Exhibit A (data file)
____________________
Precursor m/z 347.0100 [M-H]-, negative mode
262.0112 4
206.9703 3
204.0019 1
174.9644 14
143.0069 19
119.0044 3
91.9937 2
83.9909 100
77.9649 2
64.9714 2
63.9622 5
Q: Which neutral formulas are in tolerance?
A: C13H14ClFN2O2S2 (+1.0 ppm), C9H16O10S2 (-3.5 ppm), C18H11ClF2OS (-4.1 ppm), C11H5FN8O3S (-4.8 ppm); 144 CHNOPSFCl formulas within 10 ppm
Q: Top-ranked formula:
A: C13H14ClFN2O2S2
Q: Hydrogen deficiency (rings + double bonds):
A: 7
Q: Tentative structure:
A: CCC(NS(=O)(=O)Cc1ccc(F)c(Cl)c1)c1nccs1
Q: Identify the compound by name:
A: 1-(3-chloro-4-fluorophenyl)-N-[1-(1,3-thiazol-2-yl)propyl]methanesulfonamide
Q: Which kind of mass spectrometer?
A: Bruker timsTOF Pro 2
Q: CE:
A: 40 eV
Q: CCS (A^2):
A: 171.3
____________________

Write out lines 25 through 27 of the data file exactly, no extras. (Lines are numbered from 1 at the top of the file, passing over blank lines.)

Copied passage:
Q: CE:
A: 40 eV
Q: CCS (A^2):